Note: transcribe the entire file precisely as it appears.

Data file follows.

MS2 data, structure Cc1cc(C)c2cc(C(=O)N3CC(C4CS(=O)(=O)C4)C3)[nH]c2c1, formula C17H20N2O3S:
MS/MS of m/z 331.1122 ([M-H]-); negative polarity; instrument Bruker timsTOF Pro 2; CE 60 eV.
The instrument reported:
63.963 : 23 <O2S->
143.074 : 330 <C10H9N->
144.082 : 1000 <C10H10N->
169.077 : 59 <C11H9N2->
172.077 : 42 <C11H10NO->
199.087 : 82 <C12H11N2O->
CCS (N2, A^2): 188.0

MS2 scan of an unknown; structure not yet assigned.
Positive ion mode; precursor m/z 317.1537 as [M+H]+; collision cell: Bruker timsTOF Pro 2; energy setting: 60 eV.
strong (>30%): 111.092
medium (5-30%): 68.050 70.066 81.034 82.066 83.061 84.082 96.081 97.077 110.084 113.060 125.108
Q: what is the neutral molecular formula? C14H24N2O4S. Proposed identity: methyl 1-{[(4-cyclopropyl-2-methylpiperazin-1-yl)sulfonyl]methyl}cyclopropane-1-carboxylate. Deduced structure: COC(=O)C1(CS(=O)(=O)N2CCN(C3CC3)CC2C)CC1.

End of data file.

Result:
MS2 data, structure Cc1cc(C)c2cc(C(=O)N3CC(C4CS(=O)(=O)C4)C3)[nH]c2c1, formula C17H20N2O3S:
MS/MS of m/z 331.1122 ([M-H]-); negative polarity; instrument Bruker timsTOF Pro 2; CE 60 eV.
The instrument reported:
63.963 : 23 <O2S->
143.074 : 330 <C10H9N->
144.082 : 1000 <C10H10N->
169.077 : 59 <C11H9N2->
172.077 : 42 <C11H10NO->
199.087 : 82 <C12H11N2O->
CCS (N2, A^2): 188.0

MS2 scan of an unknown; structure not yet assigned.
Positive ion mode; precursor m/z 317.1537 as [M+H]+; collision cell: Bruker timsTOF Pro 2; energy setting: 60 eV.
strong (>30%): 111.092
medium (5-30%): 68.050 70.066 81.034 82.066 83.061 84.082 96.081 97.077 110.084 113.060 125.108
Q: what is the neutral molecular formula? C14H24N2O4S. Proposed identity: methyl 1-{[(4-cyclopropyl-2-methylpiperazin-1-yl)sulfonyl]methyl}cyclopropane-1-carboxylate. Deduced structure: COC(=O)C1(CS(=O)(=O)N2CCN(C3CC3)CC2C)CC1.